Ken grew up in Orange County, California, one of ten children in a rambunctious and adventurous family. Like many of the young boys and girls in his neighborhood, he enjoyed playing sports and advancing the ideals of mayhem. After attending Arizona State University, Ken began a tech career in sales and marketing, spending most of those years at a Fortune 50 firm. In his young thirties, he was diagnosed with an aggressive form of multiple sclerosis that profoundly affected his life; twelve years later, he grew wheelchair-bound after an MS-related accident.
Needing to reinvent himself, Ken struggled to discover a passion that might provide much-needed purpose and direction. Years earlier, he penned articles for the Hewes Highlander Junior High school paper in Tustin, California. Later, he wrote poems to entertain his high school buddies; one creative missive got him suspended from Foothill High. An English professor at ASU, Ms. Chambers, scribed a note suggesting Ken had “potential” as a writer, a polite way to say he wasn’t receiving an A (that would require attending all his classes), but it was a message he never forgot. After graduating with a business degree, Ken read just one fiction book over the next twenty-five years, stupidly convinced that only non-fiction was worthy of precious idle time.
After the accident that altered his life, Ken took writing seriously, extraordinarily so. Though it took him two years to write two pages, he one day forced himself to tell a story using speech-to-text software; those words became the first paragraphs of his memoir and a psychological thriller. His wife often lectured him on staying up too late, a habit affecting his already diminished energy due to his disease. But when people discover their deepest passions, they ask themselves how and why they lived their lives without pursuing them earlier. Thus it was with Ken’s burgeoning writing career. Author Malcolm Gladwell wrote a bestseller arguing that it takes 10,000 hours to achieve mastery of a new field. Ken is unsure if 10,000 or 7000 or 5000 is the correct number, but he agrees it is in the thousands. He considers himself fortunate because he enjoys every step of his author journey.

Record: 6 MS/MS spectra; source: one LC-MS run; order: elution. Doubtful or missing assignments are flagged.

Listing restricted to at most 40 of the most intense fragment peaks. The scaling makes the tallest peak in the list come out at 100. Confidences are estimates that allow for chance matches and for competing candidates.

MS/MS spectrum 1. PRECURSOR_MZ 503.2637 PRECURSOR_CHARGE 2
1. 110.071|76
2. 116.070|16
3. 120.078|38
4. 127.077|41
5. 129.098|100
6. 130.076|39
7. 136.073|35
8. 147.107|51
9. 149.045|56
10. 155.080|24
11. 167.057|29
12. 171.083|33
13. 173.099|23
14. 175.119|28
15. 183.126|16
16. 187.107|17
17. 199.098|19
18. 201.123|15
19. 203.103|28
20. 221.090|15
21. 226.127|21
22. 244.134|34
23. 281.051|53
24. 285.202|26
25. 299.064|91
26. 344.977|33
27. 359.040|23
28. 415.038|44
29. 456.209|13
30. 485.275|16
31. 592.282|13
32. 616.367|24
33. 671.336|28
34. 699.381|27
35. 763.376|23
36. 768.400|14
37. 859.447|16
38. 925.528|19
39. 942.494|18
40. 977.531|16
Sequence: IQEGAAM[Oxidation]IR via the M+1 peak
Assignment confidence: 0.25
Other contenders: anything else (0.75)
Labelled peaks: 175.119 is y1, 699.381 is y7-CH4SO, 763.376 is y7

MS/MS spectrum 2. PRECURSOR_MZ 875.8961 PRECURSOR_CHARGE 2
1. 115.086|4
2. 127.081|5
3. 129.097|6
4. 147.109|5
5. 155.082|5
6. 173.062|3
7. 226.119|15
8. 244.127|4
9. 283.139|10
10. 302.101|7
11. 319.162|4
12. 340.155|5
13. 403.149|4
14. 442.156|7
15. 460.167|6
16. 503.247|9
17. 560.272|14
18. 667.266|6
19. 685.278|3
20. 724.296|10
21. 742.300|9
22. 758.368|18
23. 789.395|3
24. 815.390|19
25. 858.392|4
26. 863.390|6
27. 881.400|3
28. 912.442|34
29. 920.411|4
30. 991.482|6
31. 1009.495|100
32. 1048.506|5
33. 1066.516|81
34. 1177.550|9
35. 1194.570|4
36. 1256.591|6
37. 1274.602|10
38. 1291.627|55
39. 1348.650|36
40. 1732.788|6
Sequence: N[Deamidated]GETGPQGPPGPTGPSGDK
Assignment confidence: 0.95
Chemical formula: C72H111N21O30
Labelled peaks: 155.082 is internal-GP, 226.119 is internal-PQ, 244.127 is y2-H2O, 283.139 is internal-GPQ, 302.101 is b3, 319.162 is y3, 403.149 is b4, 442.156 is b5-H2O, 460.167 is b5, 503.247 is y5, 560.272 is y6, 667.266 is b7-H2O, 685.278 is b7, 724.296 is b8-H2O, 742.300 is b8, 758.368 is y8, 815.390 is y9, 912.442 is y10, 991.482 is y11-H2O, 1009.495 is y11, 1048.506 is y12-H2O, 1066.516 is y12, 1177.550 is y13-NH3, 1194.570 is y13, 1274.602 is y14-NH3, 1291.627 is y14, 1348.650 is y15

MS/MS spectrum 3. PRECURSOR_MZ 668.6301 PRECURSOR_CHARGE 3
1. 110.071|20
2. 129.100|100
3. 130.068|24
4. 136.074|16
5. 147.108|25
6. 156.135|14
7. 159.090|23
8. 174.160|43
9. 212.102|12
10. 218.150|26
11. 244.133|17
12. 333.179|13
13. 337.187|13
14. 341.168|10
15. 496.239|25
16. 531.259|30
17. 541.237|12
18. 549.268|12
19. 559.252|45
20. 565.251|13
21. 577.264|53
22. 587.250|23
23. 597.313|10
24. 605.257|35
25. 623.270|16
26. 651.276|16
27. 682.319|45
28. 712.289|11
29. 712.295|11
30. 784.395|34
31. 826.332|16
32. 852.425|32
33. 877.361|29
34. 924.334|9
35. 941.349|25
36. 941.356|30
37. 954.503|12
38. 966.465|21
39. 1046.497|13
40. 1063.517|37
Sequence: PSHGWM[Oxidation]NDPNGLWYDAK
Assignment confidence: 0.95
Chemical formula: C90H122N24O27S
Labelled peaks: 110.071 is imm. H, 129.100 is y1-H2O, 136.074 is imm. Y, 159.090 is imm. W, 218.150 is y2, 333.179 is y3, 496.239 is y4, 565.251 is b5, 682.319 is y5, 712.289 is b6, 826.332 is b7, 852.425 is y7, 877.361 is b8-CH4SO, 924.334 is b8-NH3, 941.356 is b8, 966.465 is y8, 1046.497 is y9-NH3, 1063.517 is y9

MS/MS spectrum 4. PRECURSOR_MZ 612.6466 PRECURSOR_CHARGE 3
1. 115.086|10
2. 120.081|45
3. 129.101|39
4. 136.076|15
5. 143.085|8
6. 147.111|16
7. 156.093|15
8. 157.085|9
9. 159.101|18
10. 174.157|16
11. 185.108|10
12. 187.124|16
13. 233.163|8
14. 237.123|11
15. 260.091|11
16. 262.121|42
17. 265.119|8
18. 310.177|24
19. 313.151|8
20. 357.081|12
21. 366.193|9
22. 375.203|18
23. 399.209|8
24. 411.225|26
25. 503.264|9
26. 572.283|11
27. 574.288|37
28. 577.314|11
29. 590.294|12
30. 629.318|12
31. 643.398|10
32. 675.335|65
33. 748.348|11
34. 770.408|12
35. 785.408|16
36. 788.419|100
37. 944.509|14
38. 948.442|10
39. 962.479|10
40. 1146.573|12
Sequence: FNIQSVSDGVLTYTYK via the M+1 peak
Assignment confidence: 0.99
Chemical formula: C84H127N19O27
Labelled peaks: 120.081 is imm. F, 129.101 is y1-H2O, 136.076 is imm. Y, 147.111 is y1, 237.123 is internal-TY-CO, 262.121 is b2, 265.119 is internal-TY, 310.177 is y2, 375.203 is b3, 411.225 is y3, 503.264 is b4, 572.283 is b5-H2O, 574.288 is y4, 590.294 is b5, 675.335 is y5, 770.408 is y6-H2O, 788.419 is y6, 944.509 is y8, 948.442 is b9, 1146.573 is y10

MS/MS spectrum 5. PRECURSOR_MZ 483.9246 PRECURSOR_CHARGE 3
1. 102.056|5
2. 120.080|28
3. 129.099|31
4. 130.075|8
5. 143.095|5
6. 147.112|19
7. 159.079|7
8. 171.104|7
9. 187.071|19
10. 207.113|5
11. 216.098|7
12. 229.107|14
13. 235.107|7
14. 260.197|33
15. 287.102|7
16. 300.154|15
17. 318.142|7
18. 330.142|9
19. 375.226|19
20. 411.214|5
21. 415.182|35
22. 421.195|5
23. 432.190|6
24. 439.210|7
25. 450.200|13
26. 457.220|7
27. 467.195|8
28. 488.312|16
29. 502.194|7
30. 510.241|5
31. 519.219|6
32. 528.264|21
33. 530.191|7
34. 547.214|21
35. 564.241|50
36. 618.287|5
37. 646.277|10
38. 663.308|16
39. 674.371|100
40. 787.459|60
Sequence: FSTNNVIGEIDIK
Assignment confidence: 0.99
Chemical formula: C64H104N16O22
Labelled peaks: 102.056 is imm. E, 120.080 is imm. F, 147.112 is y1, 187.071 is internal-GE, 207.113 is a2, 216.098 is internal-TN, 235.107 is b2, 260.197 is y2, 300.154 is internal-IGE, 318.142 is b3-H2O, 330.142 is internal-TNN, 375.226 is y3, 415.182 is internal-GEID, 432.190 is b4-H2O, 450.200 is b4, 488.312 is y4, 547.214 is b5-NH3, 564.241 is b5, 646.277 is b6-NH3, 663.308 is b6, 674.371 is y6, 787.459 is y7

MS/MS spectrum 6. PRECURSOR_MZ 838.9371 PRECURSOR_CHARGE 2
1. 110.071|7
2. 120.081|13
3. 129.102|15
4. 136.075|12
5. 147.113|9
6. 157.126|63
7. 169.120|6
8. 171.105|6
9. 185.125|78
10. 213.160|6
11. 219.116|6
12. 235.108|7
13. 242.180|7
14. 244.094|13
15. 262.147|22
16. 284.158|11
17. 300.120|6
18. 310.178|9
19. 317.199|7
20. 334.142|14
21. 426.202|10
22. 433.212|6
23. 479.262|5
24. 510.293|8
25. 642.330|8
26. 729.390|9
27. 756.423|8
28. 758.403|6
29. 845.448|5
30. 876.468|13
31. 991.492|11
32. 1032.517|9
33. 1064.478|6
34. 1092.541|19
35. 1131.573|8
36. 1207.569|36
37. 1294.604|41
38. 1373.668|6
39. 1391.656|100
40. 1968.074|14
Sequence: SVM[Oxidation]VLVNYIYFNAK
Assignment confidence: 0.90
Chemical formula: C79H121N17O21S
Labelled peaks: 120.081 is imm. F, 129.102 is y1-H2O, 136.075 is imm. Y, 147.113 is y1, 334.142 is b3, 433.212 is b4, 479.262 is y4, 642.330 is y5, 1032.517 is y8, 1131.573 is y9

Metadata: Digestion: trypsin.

Eagle Bay, a dark psychological thriller set on the Oregon Coast, its pages chock-full of mystery and duplicity, is scheduled for release in spring 2023. The Emerald Cross, a second thriller pitting an ex-Green Beret hero and his female Army comrade against a Mexican drug lord and cartel, will follow in summer 2023. Stand Up, a memoir of disease, family, faith & hope, was Ken’s first book, released in 2018. He is currently working on two other manuscripts he hopes will enthrall readers.
Ken and his artist wife, Karen, are parents to three children who make them proud beyond words, a wonderful daughter-in-law they cherish, a son-in-law and fiancé who treat their daughters as any parent would hope, and a granddaughter who provides indescribable joy. The couple lives in Arizona.